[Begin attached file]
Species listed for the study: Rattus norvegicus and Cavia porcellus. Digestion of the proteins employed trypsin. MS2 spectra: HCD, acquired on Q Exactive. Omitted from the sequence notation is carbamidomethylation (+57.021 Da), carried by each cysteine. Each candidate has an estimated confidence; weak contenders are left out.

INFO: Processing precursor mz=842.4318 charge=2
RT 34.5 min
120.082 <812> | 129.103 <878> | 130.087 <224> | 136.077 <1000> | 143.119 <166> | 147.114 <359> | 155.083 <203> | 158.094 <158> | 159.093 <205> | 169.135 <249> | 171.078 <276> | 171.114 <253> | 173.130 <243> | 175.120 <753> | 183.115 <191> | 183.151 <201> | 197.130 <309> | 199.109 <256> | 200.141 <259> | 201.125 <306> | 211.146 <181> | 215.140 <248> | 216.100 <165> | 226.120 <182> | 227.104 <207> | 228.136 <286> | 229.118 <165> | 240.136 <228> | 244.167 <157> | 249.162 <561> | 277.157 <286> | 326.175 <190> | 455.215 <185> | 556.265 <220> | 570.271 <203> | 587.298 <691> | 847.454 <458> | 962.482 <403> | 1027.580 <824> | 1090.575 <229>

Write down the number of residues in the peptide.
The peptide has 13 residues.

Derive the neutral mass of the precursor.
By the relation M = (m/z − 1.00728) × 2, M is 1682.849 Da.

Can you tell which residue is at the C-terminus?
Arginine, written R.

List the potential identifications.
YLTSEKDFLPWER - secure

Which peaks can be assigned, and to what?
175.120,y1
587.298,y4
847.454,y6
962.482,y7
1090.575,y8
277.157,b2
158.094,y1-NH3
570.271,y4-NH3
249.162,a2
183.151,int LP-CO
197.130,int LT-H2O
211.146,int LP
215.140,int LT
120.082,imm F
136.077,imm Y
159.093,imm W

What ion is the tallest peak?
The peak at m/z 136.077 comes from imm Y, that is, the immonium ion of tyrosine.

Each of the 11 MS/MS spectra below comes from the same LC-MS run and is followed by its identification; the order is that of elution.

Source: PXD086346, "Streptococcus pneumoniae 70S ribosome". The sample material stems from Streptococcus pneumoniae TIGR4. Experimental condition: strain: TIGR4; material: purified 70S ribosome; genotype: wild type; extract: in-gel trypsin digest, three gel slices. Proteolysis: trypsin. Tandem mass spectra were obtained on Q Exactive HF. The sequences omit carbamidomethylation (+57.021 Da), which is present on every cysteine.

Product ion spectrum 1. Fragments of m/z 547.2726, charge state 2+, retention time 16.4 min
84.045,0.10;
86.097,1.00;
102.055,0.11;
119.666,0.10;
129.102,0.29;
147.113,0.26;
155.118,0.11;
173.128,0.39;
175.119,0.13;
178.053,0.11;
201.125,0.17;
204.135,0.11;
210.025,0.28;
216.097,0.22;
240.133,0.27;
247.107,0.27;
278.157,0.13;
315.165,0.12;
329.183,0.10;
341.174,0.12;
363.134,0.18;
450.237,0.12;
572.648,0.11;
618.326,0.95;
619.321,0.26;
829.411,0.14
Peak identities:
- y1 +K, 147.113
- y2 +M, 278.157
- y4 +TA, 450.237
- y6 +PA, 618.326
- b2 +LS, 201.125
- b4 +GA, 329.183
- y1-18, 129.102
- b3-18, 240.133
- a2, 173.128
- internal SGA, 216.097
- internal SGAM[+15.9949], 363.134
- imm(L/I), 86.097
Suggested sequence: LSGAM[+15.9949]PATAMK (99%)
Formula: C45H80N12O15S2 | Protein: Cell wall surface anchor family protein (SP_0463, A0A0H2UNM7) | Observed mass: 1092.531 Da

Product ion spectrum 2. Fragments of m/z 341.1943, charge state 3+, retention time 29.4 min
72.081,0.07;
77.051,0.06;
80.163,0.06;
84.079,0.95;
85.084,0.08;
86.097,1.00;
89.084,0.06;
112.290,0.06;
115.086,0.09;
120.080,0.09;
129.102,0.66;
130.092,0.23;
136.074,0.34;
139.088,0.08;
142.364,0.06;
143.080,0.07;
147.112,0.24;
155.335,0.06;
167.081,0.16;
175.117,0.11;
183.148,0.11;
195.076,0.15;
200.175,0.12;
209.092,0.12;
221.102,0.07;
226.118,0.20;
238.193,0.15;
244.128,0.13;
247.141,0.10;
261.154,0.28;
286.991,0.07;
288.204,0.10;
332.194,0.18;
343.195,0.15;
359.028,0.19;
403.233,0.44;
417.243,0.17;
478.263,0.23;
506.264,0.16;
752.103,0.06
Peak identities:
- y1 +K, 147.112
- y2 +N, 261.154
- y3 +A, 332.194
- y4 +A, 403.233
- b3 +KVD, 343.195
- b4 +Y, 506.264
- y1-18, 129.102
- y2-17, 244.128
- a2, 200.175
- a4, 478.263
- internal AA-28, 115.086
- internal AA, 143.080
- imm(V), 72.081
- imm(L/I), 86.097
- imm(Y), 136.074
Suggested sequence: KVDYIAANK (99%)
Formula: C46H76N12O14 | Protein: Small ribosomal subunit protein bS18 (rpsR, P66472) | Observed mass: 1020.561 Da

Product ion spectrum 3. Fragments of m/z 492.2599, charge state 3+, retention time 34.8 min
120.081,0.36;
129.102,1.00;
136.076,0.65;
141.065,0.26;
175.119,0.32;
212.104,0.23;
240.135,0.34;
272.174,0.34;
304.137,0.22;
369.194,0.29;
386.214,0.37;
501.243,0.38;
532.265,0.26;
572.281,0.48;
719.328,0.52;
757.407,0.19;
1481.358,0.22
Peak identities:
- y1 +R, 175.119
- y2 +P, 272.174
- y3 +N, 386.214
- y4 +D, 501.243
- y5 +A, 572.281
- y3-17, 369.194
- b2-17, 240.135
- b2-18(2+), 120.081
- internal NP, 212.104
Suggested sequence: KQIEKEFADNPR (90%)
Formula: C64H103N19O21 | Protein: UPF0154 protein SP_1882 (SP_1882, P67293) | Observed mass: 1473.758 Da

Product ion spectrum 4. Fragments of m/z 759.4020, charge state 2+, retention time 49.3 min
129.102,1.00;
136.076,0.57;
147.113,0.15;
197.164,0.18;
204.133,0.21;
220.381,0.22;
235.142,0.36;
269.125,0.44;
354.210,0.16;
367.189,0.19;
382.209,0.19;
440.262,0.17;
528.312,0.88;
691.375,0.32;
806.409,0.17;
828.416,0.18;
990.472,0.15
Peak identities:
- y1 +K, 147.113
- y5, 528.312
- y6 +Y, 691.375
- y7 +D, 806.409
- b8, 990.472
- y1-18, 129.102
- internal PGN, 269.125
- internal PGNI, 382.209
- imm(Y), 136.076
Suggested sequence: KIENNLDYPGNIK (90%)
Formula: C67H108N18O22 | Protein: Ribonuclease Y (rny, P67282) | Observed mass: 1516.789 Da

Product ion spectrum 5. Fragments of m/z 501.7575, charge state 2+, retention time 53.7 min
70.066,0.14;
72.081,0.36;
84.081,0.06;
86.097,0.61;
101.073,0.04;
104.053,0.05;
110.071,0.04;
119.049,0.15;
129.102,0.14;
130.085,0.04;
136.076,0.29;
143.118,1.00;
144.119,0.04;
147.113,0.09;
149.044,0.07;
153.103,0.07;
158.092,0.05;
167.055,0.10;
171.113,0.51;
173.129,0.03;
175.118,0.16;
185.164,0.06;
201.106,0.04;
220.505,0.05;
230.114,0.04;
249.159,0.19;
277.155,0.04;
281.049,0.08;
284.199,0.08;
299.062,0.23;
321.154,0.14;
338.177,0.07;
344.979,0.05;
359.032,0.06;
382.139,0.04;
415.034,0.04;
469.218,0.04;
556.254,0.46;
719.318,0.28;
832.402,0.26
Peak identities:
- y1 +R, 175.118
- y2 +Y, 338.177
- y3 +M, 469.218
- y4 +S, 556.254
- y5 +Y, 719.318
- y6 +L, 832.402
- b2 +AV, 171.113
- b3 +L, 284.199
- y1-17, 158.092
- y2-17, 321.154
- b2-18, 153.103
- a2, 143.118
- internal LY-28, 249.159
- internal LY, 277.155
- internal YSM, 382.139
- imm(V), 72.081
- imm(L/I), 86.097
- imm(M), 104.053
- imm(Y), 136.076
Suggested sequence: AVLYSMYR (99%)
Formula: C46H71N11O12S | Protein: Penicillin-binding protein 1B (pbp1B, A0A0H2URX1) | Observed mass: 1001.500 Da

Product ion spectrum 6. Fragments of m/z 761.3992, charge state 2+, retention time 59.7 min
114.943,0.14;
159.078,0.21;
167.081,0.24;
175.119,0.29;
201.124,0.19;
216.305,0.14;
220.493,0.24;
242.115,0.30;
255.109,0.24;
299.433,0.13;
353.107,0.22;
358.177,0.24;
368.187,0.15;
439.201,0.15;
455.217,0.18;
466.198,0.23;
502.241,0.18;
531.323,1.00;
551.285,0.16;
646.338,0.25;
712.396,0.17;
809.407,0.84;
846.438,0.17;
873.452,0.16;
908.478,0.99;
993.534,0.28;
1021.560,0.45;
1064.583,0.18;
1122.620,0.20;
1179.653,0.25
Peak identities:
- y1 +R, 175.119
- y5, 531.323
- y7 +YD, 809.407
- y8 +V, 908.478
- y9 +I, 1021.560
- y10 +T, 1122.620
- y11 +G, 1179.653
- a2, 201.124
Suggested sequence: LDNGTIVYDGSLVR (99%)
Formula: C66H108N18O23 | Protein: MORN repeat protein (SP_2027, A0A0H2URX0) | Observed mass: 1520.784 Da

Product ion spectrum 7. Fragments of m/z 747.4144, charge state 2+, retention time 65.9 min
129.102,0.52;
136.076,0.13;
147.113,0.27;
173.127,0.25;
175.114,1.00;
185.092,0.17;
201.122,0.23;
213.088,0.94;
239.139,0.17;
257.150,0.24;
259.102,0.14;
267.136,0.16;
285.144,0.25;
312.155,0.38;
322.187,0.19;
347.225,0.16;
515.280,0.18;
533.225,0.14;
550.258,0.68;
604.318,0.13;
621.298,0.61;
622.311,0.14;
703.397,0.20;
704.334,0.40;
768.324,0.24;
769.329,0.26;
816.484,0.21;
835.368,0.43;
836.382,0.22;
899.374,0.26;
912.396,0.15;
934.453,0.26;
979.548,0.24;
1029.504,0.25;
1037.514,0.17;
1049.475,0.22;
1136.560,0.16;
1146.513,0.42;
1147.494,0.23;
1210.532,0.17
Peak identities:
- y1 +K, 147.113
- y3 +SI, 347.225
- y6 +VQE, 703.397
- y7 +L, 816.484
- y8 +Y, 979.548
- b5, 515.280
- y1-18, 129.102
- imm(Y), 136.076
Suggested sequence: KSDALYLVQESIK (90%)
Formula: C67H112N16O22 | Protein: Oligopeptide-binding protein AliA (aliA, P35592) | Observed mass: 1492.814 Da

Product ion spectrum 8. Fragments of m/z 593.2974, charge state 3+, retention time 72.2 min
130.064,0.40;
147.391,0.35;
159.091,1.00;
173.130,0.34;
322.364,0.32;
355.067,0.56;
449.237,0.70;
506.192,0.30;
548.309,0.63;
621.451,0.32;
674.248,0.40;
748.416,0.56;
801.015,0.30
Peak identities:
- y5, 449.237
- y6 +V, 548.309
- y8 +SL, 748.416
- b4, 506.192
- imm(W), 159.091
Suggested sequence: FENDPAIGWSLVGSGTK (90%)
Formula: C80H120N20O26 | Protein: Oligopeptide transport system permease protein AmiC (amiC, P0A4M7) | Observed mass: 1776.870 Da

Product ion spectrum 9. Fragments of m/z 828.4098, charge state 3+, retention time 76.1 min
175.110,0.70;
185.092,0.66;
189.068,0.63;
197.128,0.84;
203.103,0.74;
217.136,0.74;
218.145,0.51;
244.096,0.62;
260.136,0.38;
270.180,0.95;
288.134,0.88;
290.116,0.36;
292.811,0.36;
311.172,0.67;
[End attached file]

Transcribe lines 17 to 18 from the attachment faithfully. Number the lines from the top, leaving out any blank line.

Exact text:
962.482,y7
1090.575,y8